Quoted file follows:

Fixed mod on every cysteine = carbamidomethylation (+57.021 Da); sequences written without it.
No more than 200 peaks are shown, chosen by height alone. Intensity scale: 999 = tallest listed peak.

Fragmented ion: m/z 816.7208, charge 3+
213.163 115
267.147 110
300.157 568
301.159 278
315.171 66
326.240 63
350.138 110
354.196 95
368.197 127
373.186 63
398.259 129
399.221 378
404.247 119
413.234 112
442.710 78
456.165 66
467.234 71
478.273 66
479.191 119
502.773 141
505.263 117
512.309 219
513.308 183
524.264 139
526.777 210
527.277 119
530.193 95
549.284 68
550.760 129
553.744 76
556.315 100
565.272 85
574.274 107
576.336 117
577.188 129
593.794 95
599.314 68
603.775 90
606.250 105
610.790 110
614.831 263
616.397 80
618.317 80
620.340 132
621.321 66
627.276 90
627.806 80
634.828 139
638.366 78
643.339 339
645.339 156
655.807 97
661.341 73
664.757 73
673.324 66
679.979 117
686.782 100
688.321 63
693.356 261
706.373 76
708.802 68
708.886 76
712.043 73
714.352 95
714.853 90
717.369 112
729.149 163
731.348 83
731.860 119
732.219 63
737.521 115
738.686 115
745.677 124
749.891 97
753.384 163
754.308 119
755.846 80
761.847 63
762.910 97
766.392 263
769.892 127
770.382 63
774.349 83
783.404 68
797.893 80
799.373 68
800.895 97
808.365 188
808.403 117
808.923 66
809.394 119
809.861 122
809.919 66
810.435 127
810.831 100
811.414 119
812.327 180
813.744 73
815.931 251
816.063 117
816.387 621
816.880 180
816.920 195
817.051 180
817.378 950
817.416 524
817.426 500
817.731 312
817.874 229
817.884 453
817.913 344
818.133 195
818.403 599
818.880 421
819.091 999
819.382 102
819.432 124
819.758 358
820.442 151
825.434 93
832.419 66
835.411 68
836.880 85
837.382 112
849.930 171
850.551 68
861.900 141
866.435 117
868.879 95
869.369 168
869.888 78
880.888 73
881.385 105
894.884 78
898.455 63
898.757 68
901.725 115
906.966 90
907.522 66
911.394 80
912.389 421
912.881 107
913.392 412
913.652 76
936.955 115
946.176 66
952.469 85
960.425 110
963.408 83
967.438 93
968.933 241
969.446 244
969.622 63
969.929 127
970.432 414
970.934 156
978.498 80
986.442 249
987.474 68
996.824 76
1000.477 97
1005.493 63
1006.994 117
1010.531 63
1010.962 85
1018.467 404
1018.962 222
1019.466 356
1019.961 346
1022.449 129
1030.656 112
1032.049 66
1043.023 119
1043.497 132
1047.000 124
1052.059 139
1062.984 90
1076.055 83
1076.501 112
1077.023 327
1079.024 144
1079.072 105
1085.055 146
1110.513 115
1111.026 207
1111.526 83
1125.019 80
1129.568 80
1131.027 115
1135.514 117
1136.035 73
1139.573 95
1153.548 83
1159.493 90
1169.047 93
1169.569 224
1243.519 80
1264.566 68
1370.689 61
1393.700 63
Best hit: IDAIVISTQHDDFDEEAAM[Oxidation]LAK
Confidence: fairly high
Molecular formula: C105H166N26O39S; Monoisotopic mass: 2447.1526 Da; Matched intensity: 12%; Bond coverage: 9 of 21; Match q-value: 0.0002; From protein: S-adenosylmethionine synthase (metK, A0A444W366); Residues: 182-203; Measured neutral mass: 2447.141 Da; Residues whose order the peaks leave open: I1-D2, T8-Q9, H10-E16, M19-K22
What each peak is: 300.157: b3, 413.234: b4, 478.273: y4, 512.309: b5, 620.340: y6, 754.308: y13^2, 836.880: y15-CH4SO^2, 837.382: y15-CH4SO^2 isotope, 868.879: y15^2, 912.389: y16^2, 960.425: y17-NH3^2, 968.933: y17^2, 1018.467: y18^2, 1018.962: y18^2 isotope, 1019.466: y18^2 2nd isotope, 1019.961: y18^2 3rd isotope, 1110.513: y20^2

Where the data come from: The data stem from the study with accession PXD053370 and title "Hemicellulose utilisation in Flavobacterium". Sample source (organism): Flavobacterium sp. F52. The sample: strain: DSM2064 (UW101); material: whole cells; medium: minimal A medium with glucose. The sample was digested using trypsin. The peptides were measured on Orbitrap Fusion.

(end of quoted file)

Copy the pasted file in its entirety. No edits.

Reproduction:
Fixed mod on every cysteine = carbamidomethylation (+57.021 Da); sequences written without it.
No more than 200 peaks are shown, chosen by height alone. Intensity scale: 999 = tallest listed peak.

Fragmented ion: m/z 816.7208, charge 3+
213.163 115
267.147 110
300.157 568
301.159 278
315.171 66
326.240 63
350.138 110
354.196 95
368.197 127
373.186 63
398.259 129
399.221 378
404.247 119
413.234 112
442.710 78
456.165 66
467.234 71
478.273 66
479.191 119
502.773 141
505.263 117
512.309 219
513.308 183
524.264 139
526.777 210
527.277 119
530.193 95
549.284 68
550.760 129
553.744 76
556.315 100
565.272 85
574.274 107
576.336 117
577.188 129
593.794 95
599.314 68
603.775 90
606.250 105
610.790 110
614.831 263
616.397 80
618.317 80
620.340 132
621.321 66
627.276 90
627.806 80
634.828 139
638.366 78
643.339 339
645.339 156
655.807 97
661.341 73
664.757 73
673.324 66
679.979 117
686.782 100
688.321 63
693.356 261
706.373 76
708.802 68
708.886 76
712.043 73
714.352 95
714.853 90
717.369 112
729.149 163
731.348 83
731.860 119
732.219 63
737.521 115
738.686 115
745.677 124
749.891 97
753.384 163
754.308 119
755.846 80
761.847 63
762.910 97
766.392 263
769.892 127
770.382 63
774.349 83
783.404 68
797.893 80
799.373 68
800.895 97
808.365 188
808.403 117
808.923 66
809.394 119
809.861 122
809.919 66
810.435 127
810.831 100
811.414 119
812.327 180
813.744 73
815.931 251
816.063 117
816.387 621
816.880 180
816.920 195
817.051 180
817.378 950
817.416 524
817.426 500
817.731 312
817.874 229
817.884 453
817.913 344
818.133 195
818.403 599
818.880 421
819.091 999
819.382 102
819.432 124
819.758 358
820.442 151
825.434 93
832.419 66
835.411 68
836.880 85
837.382 112
849.930 171
850.551 68
861.900 141
866.435 117
868.879 95
869.369 168
869.888 78
880.888 73
881.385 105
894.884 78
898.455 63
898.757 68
901.725 115
906.966 90
907.522 66
911.394 80
912.389 421
912.881 107
913.392 412
913.652 76
936.955 115
946.176 66
952.469 85
960.425 110
963.408 83
967.438 93
968.933 241
969.446 244
969.622 63
969.929 127
970.432 414
970.934 156
978.498 80
986.442 249
987.474 68
996.824 76
1000.477 97
1005.493 63
1006.994 117
1010.531 63
1010.962 85
1018.467 404
1018.962 222
1019.466 356
1019.961 346
1022.449 129
1030.656 112
1032.049 66
1043.023 119
1043.497 132
1047.000 124
1052.059 139
1062.984 90
1076.055 83
1076.501 112
1077.023 327
1079.024 144
1079.072 105
1085.055 146
1110.513 115
1111.026 207
1111.526 83
1125.019 80
1129.568 80
1131.027 115
1135.514 117
1136.035 73
1139.573 95
1153.548 83
1159.493 90
1169.047 93
1169.569 224
1243.519 80
1264.566 68
1370.689 61
1393.700 63
Best hit: IDAIVISTQHDDFDEEAAM[Oxidation]LAK
Confidence: fairly high
Molecular formula: C105H166N26O39S; Monoisotopic mass: 2447.1526 Da; Matched intensity: 12%; Bond coverage: 9 of 21; Match q-value: 0.0002; From protein: S-adenosylmethionine synthase (metK, A0A444W366); Residues: 182-203; Measured neutral mass: 2447.141 Da; Residues whose order the peaks leave open: I1-D2, T8-Q9, H10-E16, M19-K22
What each peak is: 300.157: b3, 413.234: b4, 478.273: y4, 512.309: b5, 620.340: y6, 754.308: y13^2, 836.880: y15-CH4SO^2, 837.382: y15-CH4SO^2 isotope, 868.879: y15^2, 912.389: y16^2, 960.425: y17-NH3^2, 968.933: y17^2, 1018.467: y18^2, 1018.962: y18^2 isotope, 1019.466: y18^2 2nd isotope, 1019.961: y18^2 3rd isotope, 1110.513: y20^2

Where the data come from: The data stem from the study with accession PXD053370 and title "Hemicellulose utilisation in Flavobacterium". Sample source (organism): Flavobacterium sp. F52. The sample: strain: DSM2064 (UW101); material: whole cells; medium: minimal A medium with glucose. The sample was digested using trypsin. The peptides were measured on Orbitrap Fusion.